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Syst Biol. 1999 Mar;48(1):170-91.

Power of the concentrated changes test for correlated evolution.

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Department of Biology, University of Toronto at Mississauga, Mississauga, Ontario L5L 1C6, Canada.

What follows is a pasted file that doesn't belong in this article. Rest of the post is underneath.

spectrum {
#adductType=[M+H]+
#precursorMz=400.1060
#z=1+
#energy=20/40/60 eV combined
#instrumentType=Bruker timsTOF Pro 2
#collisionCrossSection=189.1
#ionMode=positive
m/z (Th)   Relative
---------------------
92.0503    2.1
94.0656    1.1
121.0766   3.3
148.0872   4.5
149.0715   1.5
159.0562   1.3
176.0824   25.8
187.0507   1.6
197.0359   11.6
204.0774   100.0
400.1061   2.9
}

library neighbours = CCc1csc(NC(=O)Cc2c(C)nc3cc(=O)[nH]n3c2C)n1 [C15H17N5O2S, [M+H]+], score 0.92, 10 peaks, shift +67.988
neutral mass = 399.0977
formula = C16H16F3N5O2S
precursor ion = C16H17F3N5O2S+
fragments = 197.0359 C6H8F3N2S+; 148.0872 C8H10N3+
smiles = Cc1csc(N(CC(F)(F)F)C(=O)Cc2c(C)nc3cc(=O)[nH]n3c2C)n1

The concentrated changes test (CCT) calculates the probability that changes in a binary character are distributed randomly on the branches of a cladogram. This test is used to examine hypotheses of correlated evolution, especially cases where changes in the state of one character influence changes in the state of another character. The test may be sensitive to the addition of branches that lack either trait of interest (white branches). To examine the effects of the proportion of white branches and of tree topology on the CCT probability, we conducted a simulation analysis using a series of randomly generated 100-taxon trees, in addition to a nearly perfectly balanced (symmetrical) and a completely imbalanced (asymmetrical) 100-taxon tree. Using two models of evolution (gains only, or gains and losses), we evolved character pairs randomly onto these trees to simulate cases where (1) characters evolve independently (i.e., no correlation among the traits) or (2) all changes in the dependent character occur on branches containing the independent trait (i.e., a strong correlation among the traits). This allowed us to evaluate the sensitivity of the CCT to type I and type II errors, respectively. In the simulations, the CCT did not appear to be overly sensitive to the inclusion of white branches (low likelihood of type I error with both CCT probabilities < 0.05 and < 0.01). However, the CCT was susceptible to type II error when the proportion of white branches was < 20%. The test was also sensitive to tree shape and was positively correlated to Colless's tree imbalance statistic I. Finally, the CCT responded differently for simulations where only gains were allowed and those where both gains and losses were permitted. These results indicate that the CCT is unlikely to detect a correlation between characters when no such correlation exists. However, when a trait can be gained but not lost, the CCT is conservative and may fail to detect true correlations among traits (increased type II error). Determination of the sampling universe (the taxa included in the comparative analysis) can strongly influence the probability of making such type II errors. We suggest guidelines to circumvent these limitations.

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